Heat intolerance is a condition where the body can’t regulate its internal temperature properly. This can lead to a higher risk of developing heat stroke, which can be life threatening. Some conditions are known to lower your tolerance to heat and make you more susceptible to overheating, so people with these need to be extra cautious in summer or in hot environments.
We’ve spoken to medical experts about heat intolerance to get their views on the causes, olmesartan medoxomil product information symptoms and possible treatments, as well as their best advice for those with underlying conditions that might put them at higher risk. If you’re worried about getting hot and bothered, we’ve also put together a list of ways to stay cool in the heat.
What is heat intolerance?
“Heat intolerance (HI) is a disorder of thermoregulation,” explains Dr Deborah Lee, MD, from Dr Fox Online Pharmacy (opens in new tab). It’s a serious condition, which increases the risk of heat stroke. The body cannot function when it gets too hot. Being overheated causes cells to die, blood becomes hypercoagulable and more likely to clot, and the gut starts to leak toxins into the bloodstream. Organs start to fail, and irreversible brain damage can occur.”
Dr Deborah Lee, MD
Having worked for many years in the NHS, initially as a GP, and then as Lead Clinician for an integrated Community Sexual Health Service, Dr Deborah Lee now works as a health and medical writer, with an emphasis on women’s health. She is a menopause specialist.
A review in Pediatrics in Review (opens in new tab) warns that there is a difference between fever and heat stroke, as the body is still in control of thermoregulation even when feverish, but with heat stroke it loses that control. The review also states that if a child’s core temperature rises above 105.8F (41C) for more than a short time, they are at risk of thermal injury.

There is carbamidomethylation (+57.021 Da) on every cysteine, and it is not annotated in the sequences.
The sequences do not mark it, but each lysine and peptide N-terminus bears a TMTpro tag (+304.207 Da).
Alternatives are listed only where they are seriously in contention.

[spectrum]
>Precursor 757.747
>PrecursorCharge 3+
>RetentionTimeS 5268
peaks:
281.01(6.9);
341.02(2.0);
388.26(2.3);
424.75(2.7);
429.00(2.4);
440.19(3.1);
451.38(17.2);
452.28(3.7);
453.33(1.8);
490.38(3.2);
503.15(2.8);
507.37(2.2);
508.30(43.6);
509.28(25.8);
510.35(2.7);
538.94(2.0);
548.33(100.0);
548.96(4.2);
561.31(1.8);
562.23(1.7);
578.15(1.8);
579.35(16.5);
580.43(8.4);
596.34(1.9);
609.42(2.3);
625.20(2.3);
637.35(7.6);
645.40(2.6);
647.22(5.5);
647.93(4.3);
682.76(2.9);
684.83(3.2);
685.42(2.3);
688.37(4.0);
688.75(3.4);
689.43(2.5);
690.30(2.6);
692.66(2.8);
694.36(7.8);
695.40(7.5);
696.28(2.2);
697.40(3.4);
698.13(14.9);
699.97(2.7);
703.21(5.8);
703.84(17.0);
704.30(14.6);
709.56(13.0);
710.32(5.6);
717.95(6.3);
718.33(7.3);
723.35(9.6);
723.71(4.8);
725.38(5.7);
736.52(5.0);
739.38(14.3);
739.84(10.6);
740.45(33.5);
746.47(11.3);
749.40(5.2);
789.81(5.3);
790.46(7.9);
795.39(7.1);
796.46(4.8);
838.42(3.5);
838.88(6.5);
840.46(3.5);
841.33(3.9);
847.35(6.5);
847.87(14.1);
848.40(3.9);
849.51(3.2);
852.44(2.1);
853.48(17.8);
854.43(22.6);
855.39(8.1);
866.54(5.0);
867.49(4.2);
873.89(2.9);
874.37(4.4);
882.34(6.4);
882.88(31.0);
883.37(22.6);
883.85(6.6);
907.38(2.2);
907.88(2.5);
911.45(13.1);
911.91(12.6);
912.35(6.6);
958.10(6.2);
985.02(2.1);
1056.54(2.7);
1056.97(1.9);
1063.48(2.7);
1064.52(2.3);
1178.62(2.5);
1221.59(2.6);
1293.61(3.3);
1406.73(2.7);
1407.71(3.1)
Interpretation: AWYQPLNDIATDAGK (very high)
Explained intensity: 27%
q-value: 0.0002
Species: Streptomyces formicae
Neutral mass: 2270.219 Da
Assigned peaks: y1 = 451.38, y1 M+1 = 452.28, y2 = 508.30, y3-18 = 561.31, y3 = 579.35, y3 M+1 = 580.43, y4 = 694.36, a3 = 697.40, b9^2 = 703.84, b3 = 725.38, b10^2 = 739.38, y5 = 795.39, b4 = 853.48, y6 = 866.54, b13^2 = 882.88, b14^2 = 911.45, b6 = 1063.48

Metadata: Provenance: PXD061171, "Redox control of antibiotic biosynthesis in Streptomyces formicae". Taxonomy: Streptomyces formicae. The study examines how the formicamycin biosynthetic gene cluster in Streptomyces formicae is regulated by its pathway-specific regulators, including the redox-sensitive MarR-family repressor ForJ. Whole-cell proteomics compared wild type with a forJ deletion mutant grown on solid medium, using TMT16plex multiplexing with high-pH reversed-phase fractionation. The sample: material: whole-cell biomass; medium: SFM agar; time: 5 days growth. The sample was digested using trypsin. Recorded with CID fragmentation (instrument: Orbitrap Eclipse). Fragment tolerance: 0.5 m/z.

Dr Tariq Mahmood, MD, medical director of Concepto Diagnostics (opens in new tab), explains more: “People with heat intolerance experience an unusual level of sensitivity to heat. It isn’t a disease in itself, but there are a number of conditions that can cause someone to suffer from it and it can also be a symptom of an underlying medical condition.
“A person with heat intolerance can experience physical symptoms such as increased sweating, or psychological symptoms like feelings of anxiety. It’s important to listen to your body when in direct heat, as heat-related illnesses are prominent during the summer and can be fatal in acute cases.”
Dr Tariq Mahmood, MD
Dr. Tariq Mahmood has nearly 30 years of experience in ultrasound, paediatrics, general medicine/surgery, radiology, orthopaedics and obstetrics. He earned his bachelor’s degree in Medical and Surgery from the Nishtar Medical College Multan in Pakistan in 1988 and spent seven years as a trainee radiologist after graduation before embarking on a career as a sonologist, sonographer, and ultrasound practitioner in the U.K.
Dehydration is another risk when someone is too hot, according to Johns Hopkins Medicine (opens in new tab). If you are on diuretic medication you should be careful to avoid dehydration, as this can cause more frequent urination, ridding your body of salt and water. Extreme dehydration may need to be treated with intravenous (IV) fluids, so it’s important to seek medical help if you think you may be severely dehydrated.
What causes heat intolerance?
Lee says that a few conditions can cause heat intolerance. “In some individuals, HI may be due to genetic alterations meaning the person has a lower exercise tolerance in moderate heat,” she says. “Other cases of HI may be linked to dysautonomia, which occurs in association with a range of diseases that affect the nervous system. These include: